Roanoke’s ‘lost colony’ was never lost, new book says
By Alan Yuhas
In 1590, John White, the would-be governor of a colony meant to be one of England’s first outposts in North America, discovered that more than 100 settlers weren’t on the small island where he left them.
More than 400 years later, the question of what happened to those settlers, who landed on Roanoke Island, off the coast of modern North Carolina, has grown into a piece of American mythology, inspiring plays, novels, documentaries and a tourism industry in the Outer Banks.
Stories have taken root that the colonists, who left no clear trace aside from the word “Croatoan” carved on a tree, survived somewhere on the mainland, died in conflict with Native Americans or met some other end.
A new book about the Roanoke colonists, “The Lost Colony and Hatteras Island,” published in June and citing 10 years of excavations at nearby Hatteras Island, aims to put the mystery to bed. The book’s author, Scott Dawson, a researcher from Hatteras, argues that the Native people who lived there took in the English settlers and that historical records and artifacts can end the debate.
“Basically, the historical evidence says that’s where they went,” said Mark Horton, an archaeologist at the University of Bristol, in England, who worked with Dawson. Horton acknowledged that there was no “smoking gun” but said that with everything in context, “it’s not rocket science.”
Historians and archaeologists not involved in the recent research on Hatteras were more skeptical, saying that the evidence was inconclusive and that they wanted to see peer-reviewed work. They also said the argument was not new. The idea that the Croatoans, as the Native people on Hatteras were called, adopted at least some of the settlers has long been considered plausible.
“Sure, it’s possible — why wouldn’t it be?” said Malinda Maynor Lowery, a professor of history at the University of North Carolina-Chapel Hill. “People don’t get lost. They get murdered; they get stolen; they get taken in. They live and die as members of other communities.”
Maynor Lowery presented a similar possibility in her 2018 book on the history of the Lumbee people, the descendants of dozens of tribes in a wide region including eastern North Carolina. Despite violence by the English against Croatoan villagers, she wrote, the settlers probably took refuge with them.
“The Indians of Roanoke, Croatoan, Secotan and other villages had no reason to make enemies of the colonists,” she wrote. “Instead, they probably made them kin.”
The English landed into a complicated fray of conflict and shifting alliances, said Lauren McMillan, a professor at the University of Mary Washington in Fredericksburg, Virginia.
“They’re all interfighting, and these different groups are trying to use the English against one another,” she said. “The Croatoans perhaps saw the English as a powerful ally and sources of valuable new things.”
Maynor Lowery, who is Lumbee, added that the “lost colony” story is itself based on the incorrect premise “that Native people also disappeared, which we didn’t.”
The story, she said, was like “a monument that has to come down,” adding that “it’s harder to dismantle an origin story than a statue.”
Dawson, a founder of the Croatoan Archaeological Society, a local research group, said he hoped his book would dismantle some of that story.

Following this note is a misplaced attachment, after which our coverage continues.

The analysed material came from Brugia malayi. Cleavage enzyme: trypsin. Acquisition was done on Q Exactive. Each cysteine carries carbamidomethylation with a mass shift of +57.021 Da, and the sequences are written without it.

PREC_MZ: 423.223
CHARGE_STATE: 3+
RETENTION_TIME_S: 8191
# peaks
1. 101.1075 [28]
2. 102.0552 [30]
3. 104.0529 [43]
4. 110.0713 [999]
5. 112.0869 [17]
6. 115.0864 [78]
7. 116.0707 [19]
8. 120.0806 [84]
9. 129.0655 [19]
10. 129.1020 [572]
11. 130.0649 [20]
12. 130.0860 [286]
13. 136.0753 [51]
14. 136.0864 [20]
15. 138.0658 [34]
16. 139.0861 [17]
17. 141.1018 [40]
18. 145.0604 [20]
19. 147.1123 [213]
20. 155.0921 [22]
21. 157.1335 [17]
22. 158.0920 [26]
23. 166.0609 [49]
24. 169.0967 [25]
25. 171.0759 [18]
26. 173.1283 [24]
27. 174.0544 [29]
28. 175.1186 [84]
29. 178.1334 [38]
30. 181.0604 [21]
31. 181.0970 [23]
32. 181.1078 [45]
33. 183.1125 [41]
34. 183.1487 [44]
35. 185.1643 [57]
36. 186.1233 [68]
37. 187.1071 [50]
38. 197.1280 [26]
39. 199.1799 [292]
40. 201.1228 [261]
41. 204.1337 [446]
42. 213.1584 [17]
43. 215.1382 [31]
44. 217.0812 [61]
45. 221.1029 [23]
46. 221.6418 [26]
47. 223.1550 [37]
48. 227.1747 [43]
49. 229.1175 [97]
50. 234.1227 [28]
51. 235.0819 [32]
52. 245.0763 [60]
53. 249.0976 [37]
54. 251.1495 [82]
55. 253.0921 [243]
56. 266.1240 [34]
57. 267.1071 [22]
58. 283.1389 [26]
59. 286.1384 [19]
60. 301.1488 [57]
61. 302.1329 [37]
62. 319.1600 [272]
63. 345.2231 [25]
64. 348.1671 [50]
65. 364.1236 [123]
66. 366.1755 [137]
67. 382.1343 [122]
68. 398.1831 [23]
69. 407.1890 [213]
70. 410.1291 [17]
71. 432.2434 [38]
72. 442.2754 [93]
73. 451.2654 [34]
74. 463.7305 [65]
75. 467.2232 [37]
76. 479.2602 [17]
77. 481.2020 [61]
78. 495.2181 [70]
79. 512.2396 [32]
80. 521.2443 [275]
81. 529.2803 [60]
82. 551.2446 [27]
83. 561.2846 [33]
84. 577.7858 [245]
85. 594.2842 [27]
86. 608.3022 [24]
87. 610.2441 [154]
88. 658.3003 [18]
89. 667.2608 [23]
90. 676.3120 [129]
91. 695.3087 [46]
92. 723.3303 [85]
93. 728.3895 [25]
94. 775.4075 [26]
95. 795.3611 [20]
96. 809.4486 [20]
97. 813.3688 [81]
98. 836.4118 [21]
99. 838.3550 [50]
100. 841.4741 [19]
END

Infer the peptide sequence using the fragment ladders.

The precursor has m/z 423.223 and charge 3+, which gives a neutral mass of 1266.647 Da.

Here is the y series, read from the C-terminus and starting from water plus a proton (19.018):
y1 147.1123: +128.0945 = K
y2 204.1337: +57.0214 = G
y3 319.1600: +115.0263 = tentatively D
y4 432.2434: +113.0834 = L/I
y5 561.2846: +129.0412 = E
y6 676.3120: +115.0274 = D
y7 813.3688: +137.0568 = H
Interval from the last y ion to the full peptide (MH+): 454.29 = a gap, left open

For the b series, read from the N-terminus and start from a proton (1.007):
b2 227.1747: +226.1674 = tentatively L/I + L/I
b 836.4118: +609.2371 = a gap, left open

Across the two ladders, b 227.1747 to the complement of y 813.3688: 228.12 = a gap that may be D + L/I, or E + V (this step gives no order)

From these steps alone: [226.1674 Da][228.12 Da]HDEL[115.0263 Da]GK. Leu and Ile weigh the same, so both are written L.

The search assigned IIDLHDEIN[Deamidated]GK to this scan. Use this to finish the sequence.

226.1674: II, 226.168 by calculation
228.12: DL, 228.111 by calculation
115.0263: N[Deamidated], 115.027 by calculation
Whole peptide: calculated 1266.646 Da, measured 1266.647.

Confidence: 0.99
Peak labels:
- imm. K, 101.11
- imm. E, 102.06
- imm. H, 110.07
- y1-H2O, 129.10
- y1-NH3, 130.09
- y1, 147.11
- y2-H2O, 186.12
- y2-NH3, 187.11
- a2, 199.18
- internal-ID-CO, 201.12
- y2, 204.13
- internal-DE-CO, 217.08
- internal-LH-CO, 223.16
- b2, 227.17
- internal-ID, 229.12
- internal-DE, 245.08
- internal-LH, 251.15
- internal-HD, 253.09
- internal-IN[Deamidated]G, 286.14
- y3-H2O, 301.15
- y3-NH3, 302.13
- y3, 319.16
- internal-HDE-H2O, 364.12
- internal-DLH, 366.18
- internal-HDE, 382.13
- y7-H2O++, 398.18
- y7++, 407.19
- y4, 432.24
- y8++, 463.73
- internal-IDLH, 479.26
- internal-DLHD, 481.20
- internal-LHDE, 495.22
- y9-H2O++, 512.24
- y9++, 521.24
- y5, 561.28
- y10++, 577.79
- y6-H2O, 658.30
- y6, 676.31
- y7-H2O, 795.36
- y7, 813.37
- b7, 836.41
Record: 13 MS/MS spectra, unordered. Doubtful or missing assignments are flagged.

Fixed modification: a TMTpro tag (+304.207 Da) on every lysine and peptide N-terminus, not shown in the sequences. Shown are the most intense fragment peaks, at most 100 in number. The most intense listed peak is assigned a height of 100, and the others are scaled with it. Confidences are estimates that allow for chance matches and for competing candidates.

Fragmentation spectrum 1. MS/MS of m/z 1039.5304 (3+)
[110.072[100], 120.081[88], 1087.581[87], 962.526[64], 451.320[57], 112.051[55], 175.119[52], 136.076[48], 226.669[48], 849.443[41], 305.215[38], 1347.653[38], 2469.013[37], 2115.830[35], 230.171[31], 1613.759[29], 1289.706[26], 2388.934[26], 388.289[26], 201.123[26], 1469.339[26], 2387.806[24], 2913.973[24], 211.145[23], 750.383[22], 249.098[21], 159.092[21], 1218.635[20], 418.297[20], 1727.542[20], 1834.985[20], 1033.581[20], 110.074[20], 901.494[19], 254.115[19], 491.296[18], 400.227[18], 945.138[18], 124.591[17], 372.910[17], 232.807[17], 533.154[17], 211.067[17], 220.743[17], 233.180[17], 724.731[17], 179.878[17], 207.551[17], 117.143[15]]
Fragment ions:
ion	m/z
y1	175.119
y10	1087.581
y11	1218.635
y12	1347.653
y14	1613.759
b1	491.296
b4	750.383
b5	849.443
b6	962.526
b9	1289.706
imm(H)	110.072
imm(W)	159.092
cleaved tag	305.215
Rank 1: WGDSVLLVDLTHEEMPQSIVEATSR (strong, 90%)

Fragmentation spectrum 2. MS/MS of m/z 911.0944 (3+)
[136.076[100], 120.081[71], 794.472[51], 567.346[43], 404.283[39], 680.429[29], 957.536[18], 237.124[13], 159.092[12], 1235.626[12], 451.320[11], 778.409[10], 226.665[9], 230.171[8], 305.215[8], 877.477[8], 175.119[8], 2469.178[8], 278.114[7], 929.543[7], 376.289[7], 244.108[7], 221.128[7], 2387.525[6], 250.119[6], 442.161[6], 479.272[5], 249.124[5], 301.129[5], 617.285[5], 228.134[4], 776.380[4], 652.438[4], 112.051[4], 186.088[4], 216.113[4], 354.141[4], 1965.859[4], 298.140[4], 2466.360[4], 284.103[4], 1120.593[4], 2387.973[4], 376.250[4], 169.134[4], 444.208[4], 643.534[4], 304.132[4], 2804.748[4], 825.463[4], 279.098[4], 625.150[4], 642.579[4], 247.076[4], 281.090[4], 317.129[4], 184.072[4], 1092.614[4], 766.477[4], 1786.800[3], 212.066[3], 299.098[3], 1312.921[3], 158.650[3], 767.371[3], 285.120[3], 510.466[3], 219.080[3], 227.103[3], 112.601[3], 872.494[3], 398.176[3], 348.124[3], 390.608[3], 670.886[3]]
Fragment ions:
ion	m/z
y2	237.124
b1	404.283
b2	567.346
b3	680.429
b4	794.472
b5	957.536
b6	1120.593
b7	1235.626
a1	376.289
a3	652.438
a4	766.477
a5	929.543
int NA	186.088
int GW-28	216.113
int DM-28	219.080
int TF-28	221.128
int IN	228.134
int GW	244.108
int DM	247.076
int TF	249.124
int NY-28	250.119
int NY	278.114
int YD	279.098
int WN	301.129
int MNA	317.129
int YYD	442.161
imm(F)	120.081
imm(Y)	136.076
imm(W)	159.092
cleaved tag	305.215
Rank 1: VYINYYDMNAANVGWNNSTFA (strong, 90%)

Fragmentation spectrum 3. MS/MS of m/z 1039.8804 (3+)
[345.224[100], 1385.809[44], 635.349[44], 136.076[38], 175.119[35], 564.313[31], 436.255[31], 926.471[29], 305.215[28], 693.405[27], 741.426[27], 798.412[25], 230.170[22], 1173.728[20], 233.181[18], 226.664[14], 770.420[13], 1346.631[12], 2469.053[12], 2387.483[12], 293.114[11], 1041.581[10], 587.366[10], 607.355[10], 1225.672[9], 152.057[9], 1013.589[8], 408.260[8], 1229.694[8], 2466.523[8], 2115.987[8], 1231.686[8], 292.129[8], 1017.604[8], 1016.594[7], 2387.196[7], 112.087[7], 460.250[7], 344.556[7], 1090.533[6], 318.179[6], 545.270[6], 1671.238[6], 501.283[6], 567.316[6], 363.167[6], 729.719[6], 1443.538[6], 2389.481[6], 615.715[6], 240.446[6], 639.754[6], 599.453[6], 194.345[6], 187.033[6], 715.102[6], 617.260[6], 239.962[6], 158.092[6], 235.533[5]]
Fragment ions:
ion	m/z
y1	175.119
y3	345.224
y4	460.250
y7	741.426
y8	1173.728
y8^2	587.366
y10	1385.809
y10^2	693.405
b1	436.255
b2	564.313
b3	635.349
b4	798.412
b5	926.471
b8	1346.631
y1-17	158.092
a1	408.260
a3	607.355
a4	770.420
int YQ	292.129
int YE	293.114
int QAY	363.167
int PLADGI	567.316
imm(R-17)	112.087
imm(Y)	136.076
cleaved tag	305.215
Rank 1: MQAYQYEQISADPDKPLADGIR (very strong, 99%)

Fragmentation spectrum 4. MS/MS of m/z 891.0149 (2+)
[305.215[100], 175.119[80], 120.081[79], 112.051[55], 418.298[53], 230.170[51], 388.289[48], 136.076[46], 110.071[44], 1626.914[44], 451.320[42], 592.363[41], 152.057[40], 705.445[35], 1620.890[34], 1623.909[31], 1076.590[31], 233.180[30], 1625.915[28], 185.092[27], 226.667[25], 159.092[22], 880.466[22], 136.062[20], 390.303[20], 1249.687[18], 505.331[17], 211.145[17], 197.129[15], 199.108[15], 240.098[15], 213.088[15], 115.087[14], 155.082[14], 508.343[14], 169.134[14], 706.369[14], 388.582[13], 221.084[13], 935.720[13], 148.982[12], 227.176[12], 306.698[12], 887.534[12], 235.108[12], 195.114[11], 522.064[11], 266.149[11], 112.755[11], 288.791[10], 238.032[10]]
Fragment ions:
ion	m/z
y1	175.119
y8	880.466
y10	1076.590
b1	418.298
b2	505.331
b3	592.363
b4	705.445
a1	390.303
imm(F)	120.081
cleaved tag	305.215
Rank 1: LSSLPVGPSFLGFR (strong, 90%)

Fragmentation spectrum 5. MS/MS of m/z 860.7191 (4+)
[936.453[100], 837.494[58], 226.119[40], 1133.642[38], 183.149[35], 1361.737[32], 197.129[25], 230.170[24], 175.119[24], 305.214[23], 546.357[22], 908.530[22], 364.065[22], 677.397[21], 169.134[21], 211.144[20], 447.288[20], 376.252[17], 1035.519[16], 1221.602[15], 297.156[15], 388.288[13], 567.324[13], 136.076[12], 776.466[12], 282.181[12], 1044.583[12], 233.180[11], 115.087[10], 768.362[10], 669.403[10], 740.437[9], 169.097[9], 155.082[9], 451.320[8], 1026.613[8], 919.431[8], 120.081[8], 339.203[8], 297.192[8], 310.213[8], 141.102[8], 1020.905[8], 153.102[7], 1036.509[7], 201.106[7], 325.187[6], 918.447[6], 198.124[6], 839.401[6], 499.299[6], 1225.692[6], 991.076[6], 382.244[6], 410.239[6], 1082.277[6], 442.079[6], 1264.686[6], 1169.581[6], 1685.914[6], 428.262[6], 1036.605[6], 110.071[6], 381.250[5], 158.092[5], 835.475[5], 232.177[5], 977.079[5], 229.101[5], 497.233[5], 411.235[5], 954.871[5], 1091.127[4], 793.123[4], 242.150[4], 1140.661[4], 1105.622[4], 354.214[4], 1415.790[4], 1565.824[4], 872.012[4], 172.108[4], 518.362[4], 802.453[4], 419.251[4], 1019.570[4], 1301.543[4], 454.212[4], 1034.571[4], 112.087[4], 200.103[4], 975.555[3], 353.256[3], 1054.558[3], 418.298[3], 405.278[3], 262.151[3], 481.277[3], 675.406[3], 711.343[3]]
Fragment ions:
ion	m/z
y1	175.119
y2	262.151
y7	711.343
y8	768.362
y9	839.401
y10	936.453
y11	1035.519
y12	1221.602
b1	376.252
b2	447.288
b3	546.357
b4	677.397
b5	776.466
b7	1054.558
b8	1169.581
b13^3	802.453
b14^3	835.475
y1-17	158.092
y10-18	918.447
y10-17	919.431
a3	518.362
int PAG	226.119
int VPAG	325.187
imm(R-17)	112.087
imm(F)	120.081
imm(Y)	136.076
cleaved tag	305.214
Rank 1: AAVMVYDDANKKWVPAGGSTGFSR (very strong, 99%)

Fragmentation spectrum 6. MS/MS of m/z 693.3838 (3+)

“I was trying to get the Croatoans’ history back from the depths of mythology,” he said. “They played a huge role in American history, took these people in, and in school you’re taught that no one knows what Croatoan means.”
He also wanted to counter the mystique around the settlers, which has ballooned over the centuries in popular culture. They were made the heroes of 19th-century romances; Confederate sympathizers tied them in with themes of the “lost cause”; and a nationalistic, outdoor musical has drawn more than 4 million people, including Franklin D. Roosevelt, since 1937.
Before those works, the colonists had been historical footnotes, said Charles Ewen, an archaeologist at East Carolina University in Greenville, North Carolina. It is not clear how much their contemporaries even wondered what happened to them, he said, given how common failure, death and disappearances were in European ventures across the Atlantic.
“It’s no big mystery until you start to get a historical type of writing in the 1800s,” he said.
Ewen, who is also working on a book about the colony, said there were so many stories about it in part because there was so little evidence about what happened to the colonists. The settlers could have been killed by Native people or by England’s rival, Spain, or faced famine, a hurricane or shipwreck. They could have moved into the mainland, allying with Native groups there, or moved in with the Croatoan people on Hatteras.
“I’m not saying it’s not true,” Ewen said of the last theory. “I’m just saying I’m very skeptical.”
James Horn, a historian and member of the First Colony Foundation, a research nonprofit, said that most historians over the past 50 years had considered Hatteras a destination for the settlers. But he said it was unlikely that all of the colonists ended up there.
Horn and an archaeologist with the First Colony Foundation, Nicholas M. Luccketti, believe they have evidence that some of the settlers moved about 50 miles inland to a place they call Site X.
Luccketti said the colonists could have split up, with some on Hatteras, others at Site X and another group somewhere else.
Although there have been no excavations at Site X since 2018, Horn said he expected the search for evidence to continue.
“It’s a 400-year-old mystery that revolves around all sorts of mysteries within it,” he said. “It’s too tempting for many people.”